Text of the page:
As Gina Haspel goes before the Senate Intelligence Committee this week, I have been reading J. M. Coetzee’s 1980 novel Waiting for the Barbarians. Coetzee’s depiction of torture and empire is startlingly relevant to Haspel’s nomination to be the next Director of Central Intelligence.
Coetzee’s story takes place in a remote outpost of the British Empire. The unnamed narrator is a low level functionary of the Empire, a “magistrate” who presides over a small settlement and attached garrison far from the capital. Although Coetzee does not say, the setting is presumably in Africa (Coetzee grew up in Apartheid-era South Africa). The narrator’s uneventful life is interrupted by the appearance of Colonel Joll of the Third Bureau of the Civil Guard. It is Colonel Joll’s duty to torture the indigenous population.
Gina Haspel is the Colonel Joll of the American Empire. During her years at the CIA, Haspel has been a proponent of torture (excuse me, “enhanced interrogation”). Haspel oversaw an illegal “black site” prison in Thailand where torture took place. Later, she drafted a cable ordering that videotapes of torture sessions be destroyed. Destroying the tapes defied court orders, White House Counsels, and CIA lawyers. A 2011 CIA memorandum absolves Haspel of blame for the tapes’ destruction, saying that Haspel was following the orders of her then chief, Jose Rodriguez, Jr., who received an Agency reprimand. The question nonetheless remains whether Haspel knew that she was executing an illegal order.
After 9/11, the Bush Administration employed torture frequently, despite its pious assurances to the public that “The United States does not torture.” Sometimes the Bush Administration farmed out torture to other countries, such as Egypt or Bashar al-Assad’s Syrian Arab Republic. This outsourcing of torture received the coy name “extraordinary rendition.” According to Melvin Goodman, a former CIA analyst and national security columnist for CounterPunch, Gina Haspel was “a leading voice for extraordinary renditions.”
Most of the US torturers from the Bush period have escaped justice. They can thank President Barack Obama for that. President Obama announced early on that there would be no prosecutions of members of the Bush Administration; that included CIA officials implicated in torture. Obama banned enhanced interrogation in January 2009, just days after taking office.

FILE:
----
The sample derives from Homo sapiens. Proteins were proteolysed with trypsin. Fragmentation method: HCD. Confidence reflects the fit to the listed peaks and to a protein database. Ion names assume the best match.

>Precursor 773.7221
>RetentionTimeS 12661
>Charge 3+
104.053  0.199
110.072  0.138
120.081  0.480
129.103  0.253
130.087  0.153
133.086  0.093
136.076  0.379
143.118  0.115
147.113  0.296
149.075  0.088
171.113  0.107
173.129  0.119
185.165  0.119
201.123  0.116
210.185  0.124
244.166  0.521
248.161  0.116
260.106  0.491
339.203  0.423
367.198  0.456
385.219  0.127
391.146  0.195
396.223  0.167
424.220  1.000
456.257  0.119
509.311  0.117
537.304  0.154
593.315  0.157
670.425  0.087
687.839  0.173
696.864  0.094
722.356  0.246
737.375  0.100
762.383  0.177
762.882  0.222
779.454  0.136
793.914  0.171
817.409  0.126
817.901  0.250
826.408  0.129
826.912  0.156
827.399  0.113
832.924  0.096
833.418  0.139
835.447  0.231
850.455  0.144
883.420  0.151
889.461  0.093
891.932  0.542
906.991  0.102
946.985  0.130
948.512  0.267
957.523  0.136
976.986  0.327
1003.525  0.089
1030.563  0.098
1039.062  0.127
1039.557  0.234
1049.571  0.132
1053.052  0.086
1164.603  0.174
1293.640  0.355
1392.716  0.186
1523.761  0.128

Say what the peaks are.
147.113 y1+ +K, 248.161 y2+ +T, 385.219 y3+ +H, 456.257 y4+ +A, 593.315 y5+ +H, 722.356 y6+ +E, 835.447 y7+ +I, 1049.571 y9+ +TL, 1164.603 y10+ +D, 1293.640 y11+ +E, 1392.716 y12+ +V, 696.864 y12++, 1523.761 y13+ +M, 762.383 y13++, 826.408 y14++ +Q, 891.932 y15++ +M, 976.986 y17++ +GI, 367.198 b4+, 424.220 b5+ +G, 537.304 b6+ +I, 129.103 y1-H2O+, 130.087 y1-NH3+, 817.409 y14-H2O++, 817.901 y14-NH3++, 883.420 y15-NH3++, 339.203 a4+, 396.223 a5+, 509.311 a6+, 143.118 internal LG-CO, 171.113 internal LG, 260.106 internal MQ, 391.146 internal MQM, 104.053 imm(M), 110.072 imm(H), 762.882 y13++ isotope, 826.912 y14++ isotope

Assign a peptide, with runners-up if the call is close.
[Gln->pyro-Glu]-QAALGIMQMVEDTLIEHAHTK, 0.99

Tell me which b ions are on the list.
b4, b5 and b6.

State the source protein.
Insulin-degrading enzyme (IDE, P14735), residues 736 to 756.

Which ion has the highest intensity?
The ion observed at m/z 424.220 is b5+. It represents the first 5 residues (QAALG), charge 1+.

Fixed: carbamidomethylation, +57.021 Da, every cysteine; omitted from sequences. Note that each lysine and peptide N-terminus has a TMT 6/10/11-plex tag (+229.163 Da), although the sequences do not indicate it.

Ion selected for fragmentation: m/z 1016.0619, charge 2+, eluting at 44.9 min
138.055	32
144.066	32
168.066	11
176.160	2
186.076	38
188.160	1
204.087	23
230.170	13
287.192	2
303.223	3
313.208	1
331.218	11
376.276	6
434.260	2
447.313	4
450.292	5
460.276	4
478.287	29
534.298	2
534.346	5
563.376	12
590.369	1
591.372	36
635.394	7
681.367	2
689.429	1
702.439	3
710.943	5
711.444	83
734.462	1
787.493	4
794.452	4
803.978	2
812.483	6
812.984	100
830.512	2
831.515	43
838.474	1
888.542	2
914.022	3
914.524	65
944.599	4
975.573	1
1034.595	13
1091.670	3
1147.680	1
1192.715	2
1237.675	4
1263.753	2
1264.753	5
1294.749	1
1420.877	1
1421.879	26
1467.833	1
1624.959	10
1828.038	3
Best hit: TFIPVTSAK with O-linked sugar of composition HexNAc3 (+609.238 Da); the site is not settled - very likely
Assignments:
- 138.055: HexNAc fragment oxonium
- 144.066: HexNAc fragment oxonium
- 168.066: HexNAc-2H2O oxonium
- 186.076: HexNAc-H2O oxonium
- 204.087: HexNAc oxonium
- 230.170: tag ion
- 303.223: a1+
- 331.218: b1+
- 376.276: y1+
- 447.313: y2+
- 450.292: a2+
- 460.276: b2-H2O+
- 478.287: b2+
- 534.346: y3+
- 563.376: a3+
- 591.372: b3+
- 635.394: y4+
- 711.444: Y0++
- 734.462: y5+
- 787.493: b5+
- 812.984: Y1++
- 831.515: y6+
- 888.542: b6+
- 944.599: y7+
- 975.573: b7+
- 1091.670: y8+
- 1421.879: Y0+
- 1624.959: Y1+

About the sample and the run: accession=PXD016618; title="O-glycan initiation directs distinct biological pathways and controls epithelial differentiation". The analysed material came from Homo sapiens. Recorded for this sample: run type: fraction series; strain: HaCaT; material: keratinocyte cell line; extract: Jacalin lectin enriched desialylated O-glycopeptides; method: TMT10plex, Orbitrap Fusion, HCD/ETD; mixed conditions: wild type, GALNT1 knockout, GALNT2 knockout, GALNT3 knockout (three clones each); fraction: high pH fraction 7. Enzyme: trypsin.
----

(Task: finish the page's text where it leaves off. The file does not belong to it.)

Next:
There were, however, few occasions when Obama’s administration could have used torture. Despite Obama’s stated preference for capture, suspected members of Al-Qaeda and the Taliban were more often killed. This spared Obama much of the agita Bush had experienced from the US Supreme Court’s ceaseless kvetching about due process and habeas corpus.
I was going to say that Candidate Trump proposed that the US torture terrorists’ families, but that’s not correct. What Trump suggested on the campaign trail was that the US kill (“take out”) terrorists’ families, not torture them. I’m glad I checked that; I wouldn’t want to malign Mr. Trump.
Trump later went back on this statement, not a bad idea when you’ve proposed committing war crimes. Trump has, however, endorsed torture. “[T]orture works,” Trump has said. As both candidate and president, Trump has said that he would bring back waterboarding “and a hell of a lot worse.”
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Early in Coetzee’s novel, a handful of prisoners are brought into the settlement. One by one, they are taken away to be interrogated by Colonel Joll and his men. The narrator is excluded from these sessions. He stands outside the interrogation room and listens to the prisoners’ screams. Two of the prisoners affect him the most deeply: an old man who is beaten to death, and his young daughter who is beaten to the point where she loses most of her sight. The barbarians are eventually freed. The narrator forms an odd romantic liaison with the young woman. She, her father, and the other prisoners have been tortured by Joll on the mere suspicion of wrongdoing, just like many of the detainees who the US has groundlessly tortured since 9/11.
Later, Joll returns from a military expedition with more prisoners. The narrator sees that the prisoners are “holding their hands up to their faces in an odd way as though one and all are suffering from toothache.” He is sickened when he learns the reason.
A simple loop of wire runs through the flesh of each man’s hands and through holes pierced in his cheeks. “It makes them meek as lambs,” I remember being told by a soldier who had once seen the trick: “they think of nothing but how to keep very still.”
Their captors lead the prisoners to a long horizontal pole. A cord is threaded through the wires piercing the prisoners’ hands and cheeks and then wrapped around the pole. The pole is close to the ground, forcing the prisoners to stoop far down.
Next, Joll rubs dust onto the backs of the row of prisoners and writes the word “ENEMY” in charcoal. Joll’s soldiers then beat the prisoners with “stout green cane staves” until blood and sweat are pouring down their backs. The narrator realizes that the object of the “game” is to keep beating the prisoners until the dust and charcoal are washed off the men’s backs by their own blood and sweat.
They played torture games at Abu Ghraib, too.
Coetzee’s point is that the true “barbarians” are the British colonizers. Today’s barbarians include President Donald Trump, Secretary of State Mike Pompeo, National Security Advisor John Bolton, and, soon perhaps, Gina Haspel as CIA Director. All are devoted to torture and war. The barbarians don’t have to get past America’s defenses; they are here already.